Hierapolis is the name of an ancient Greek city whose ruins are located in modern Pamukkale in Turkey. It was designated a World Heritage Site in 1988. Hierapolis roughly translates as “sacred city” and has a history dating back to the 7th century BCE.
“The name of the city may derive from Hiera, the wife of Telephus (son of Hercules and grandson of Zeus), the mythical founder of Pergamum. Or it may have been called the “sacred city” because of the temples located at the site,” according to Sacred Destinations.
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5 must-see sights at Hierapolis
1. The Gates
The city of Hierapolis has a main street that used to be 1,500 meters long and was bordered on both sides by a succession of continuous arches. Close to the northern city gates that lead to the main street is the Frontinus Gate built by proconsul Julius Frontinus around 84 CE to 86 CE. It consists of three arches and is one of the earliest grand remnants of Hierapolis. In the late 4th century, the northern gate was fortified with the North Byzantine Gate, the ruins of which still exist today.
2. Temple of Apollo
The principal god of Hierapolis during the late Hellenistic period was Apollo. A grand temple dedicated to this god existed in those times. At the ruins of the temple, only the foundations exist. Yet the site still attracts a lot of visitors. Interestingly, the temple was constructed over an active planar fracture called the Plutonian. According to the belief in those times, only a priest of the Great Mother could enter the cave while resisting the fumes emanating from the underground fracture. The Temple of Apollo is not the only one constructed over such geological formations. Temples dedicated to this god, including the famous one at Delphi, were usually built over geologically active sites.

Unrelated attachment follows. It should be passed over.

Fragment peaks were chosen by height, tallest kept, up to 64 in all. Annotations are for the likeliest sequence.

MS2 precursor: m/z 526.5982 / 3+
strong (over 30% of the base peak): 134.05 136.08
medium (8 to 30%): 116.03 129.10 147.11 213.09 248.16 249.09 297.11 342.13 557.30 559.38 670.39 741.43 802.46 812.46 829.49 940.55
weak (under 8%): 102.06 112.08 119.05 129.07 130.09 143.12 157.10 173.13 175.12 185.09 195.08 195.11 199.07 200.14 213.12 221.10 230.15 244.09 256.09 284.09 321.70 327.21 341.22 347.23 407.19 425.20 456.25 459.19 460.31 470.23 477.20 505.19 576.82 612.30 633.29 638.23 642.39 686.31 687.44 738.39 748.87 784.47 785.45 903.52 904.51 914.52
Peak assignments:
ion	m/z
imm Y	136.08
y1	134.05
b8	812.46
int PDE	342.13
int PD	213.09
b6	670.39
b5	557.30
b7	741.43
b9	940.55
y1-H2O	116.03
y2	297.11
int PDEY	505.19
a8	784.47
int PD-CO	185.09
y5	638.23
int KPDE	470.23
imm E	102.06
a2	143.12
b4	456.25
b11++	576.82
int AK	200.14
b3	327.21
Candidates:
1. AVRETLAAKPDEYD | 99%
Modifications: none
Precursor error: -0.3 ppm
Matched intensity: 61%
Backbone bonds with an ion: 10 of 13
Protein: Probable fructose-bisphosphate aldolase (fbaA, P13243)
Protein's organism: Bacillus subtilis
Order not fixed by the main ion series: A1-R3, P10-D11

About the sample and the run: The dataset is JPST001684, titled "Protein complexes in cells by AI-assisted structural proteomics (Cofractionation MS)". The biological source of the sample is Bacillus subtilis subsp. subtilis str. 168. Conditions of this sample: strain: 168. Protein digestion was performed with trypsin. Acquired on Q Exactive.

The theater at Hierapolis is believed to have been constructed during the time of Roman emperor Hadrian, who lived between 76 CE and 138 CE. This is one of the oldest open theaters whose remains are preserved to some extent. In fact, the full 300-foot-long façade still stands despite centuries having passed since its construction. An earthquake during the 7th century caused significant damage to the theater. At its peak, the auditorium could seat about 15,000 people. The theater has several statues and reliefs of gods and goddesses like Apollo, Diana, and Dionysus.
The necropolis of Hierapolis is one of the best-preserved sites in Turkey. The place has about 1,200 tombs constructed from materials like marble and limestone. The majority of tombs are from the Hellenistic period, with some of them from Roman and early Christian periods. The necropolis is home to simple graves belonging to common people to large family graves of the elite classes. The tombs of poor families are constructed from rocks.
Hierapolis is home to St. Philip Martyrium. Dating from the 5th century CE, the saint is buried in the center of the building. He is said to have been crucified upside-down. However, there is some dispute as to whether the Martyrium actually belongs to Apostle Philip. The design of the Martyrium indicates that it was built by an architect affiliated with a Byzantine emperor. In the late 5th or early 6th century, the Martyrium was burned down, with the fire marks still visible on the columns.